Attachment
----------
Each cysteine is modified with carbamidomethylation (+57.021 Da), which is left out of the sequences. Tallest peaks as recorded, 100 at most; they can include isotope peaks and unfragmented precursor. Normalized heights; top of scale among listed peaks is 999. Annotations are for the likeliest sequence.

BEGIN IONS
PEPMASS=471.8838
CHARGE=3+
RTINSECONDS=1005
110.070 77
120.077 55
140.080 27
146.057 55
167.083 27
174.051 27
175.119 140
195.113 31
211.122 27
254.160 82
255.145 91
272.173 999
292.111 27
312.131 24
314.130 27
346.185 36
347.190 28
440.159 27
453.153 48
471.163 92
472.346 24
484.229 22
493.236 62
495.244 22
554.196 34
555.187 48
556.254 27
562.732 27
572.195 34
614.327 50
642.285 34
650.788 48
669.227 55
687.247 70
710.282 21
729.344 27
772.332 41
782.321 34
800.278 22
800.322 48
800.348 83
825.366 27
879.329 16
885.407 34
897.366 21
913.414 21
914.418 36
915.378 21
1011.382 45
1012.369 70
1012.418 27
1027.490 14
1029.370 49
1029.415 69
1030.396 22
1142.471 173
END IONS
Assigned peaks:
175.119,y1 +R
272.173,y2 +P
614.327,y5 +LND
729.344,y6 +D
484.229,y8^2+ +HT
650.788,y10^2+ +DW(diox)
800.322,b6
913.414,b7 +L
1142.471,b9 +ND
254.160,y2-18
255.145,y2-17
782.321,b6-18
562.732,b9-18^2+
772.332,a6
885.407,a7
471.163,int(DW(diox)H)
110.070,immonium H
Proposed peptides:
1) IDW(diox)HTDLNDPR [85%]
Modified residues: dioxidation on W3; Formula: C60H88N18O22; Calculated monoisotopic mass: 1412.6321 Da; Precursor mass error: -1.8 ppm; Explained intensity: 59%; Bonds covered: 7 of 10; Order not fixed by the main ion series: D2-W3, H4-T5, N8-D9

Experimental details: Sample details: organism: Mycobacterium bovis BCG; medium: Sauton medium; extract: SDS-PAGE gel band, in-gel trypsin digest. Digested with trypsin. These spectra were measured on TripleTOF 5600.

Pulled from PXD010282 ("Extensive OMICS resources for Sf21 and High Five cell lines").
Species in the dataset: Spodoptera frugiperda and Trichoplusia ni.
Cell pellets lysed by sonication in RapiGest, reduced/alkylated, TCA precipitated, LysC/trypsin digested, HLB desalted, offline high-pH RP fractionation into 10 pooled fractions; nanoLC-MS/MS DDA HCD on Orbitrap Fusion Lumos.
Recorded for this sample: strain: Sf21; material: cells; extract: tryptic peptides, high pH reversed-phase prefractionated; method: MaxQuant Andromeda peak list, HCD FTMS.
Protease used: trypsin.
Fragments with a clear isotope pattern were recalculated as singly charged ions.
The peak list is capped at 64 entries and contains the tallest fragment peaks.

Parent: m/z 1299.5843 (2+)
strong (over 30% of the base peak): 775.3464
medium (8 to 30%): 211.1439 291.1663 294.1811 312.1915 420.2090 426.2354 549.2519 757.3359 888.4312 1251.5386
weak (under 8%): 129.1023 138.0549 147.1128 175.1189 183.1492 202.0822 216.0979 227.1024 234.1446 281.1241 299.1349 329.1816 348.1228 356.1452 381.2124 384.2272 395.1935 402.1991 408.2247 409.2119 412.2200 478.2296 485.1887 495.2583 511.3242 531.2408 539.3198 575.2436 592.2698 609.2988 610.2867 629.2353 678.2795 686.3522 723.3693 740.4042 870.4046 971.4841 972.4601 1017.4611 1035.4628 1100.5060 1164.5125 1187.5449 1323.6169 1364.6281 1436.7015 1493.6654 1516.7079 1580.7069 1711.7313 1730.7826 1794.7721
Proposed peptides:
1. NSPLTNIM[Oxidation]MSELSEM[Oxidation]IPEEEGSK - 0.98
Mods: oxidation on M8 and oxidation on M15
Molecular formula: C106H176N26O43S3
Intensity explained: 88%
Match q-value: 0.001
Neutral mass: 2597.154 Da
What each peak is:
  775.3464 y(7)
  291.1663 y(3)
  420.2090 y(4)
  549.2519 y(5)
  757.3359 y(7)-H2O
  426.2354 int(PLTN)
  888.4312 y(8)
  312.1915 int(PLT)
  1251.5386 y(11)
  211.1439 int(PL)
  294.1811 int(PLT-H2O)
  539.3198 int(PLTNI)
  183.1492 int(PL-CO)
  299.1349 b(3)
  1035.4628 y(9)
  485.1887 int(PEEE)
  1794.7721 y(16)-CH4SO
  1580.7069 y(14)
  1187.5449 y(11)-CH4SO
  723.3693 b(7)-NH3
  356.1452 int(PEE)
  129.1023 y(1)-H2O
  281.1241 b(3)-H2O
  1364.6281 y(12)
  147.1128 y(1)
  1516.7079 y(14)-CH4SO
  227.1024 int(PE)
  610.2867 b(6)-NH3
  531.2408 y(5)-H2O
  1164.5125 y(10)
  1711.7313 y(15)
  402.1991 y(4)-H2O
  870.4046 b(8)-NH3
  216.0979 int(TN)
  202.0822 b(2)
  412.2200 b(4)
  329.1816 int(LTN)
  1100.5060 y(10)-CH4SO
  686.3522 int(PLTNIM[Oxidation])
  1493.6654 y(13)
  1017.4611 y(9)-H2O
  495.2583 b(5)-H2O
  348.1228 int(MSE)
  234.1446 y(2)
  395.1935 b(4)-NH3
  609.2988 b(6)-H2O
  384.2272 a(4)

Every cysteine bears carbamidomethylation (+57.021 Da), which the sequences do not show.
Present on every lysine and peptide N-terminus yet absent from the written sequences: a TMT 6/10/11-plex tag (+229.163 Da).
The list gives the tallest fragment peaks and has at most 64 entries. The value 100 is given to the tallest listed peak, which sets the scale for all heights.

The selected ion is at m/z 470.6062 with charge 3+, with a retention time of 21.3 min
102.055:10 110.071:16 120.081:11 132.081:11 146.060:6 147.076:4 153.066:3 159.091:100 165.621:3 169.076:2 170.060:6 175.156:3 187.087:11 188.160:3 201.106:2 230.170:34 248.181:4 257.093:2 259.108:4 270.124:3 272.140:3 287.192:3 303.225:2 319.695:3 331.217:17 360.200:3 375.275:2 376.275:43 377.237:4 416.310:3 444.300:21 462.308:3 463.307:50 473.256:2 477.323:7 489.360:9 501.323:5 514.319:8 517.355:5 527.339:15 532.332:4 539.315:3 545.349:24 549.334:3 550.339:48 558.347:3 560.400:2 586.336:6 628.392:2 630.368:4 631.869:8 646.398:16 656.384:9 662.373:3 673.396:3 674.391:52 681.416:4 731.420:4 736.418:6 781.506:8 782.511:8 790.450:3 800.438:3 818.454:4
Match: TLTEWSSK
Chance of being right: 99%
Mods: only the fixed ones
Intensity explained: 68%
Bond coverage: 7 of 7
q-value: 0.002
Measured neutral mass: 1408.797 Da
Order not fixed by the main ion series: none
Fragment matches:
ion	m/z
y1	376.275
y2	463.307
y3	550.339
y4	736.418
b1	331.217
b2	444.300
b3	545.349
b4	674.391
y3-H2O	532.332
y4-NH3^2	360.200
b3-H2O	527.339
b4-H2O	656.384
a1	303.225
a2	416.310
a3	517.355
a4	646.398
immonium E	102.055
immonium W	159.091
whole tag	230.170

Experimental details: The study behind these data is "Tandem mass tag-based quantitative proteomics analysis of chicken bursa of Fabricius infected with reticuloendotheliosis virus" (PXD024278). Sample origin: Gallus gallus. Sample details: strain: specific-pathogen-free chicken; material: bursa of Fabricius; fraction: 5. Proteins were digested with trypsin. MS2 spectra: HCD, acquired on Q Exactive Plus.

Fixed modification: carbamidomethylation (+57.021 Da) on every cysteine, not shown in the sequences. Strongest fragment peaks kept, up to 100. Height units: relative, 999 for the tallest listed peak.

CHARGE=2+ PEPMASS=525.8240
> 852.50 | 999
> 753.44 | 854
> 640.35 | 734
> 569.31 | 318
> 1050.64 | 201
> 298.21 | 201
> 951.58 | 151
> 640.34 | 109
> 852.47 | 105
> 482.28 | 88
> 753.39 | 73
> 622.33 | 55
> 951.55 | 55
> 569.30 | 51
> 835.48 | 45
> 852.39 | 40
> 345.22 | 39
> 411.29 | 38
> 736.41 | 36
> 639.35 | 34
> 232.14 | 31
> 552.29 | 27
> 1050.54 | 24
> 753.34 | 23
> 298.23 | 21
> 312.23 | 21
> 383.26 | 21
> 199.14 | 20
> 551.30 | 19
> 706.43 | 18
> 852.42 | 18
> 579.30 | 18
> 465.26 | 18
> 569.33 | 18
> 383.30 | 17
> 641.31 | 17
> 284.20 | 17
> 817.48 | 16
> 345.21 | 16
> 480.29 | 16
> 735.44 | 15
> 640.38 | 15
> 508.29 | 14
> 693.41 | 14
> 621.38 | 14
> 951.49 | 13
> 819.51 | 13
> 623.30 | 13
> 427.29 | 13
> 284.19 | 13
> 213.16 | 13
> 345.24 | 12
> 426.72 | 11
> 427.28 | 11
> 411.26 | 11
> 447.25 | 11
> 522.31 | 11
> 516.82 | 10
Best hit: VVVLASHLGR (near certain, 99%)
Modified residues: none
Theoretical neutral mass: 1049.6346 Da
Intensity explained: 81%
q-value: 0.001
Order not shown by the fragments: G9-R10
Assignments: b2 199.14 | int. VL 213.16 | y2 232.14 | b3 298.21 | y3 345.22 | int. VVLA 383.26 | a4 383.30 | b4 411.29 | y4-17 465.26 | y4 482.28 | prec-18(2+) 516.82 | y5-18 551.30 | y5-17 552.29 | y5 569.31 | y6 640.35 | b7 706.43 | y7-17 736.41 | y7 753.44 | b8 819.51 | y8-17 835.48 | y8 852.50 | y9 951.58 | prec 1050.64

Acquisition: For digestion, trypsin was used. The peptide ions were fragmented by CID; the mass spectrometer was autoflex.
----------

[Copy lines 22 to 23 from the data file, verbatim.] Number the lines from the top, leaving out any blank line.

347.190 28
440.159 27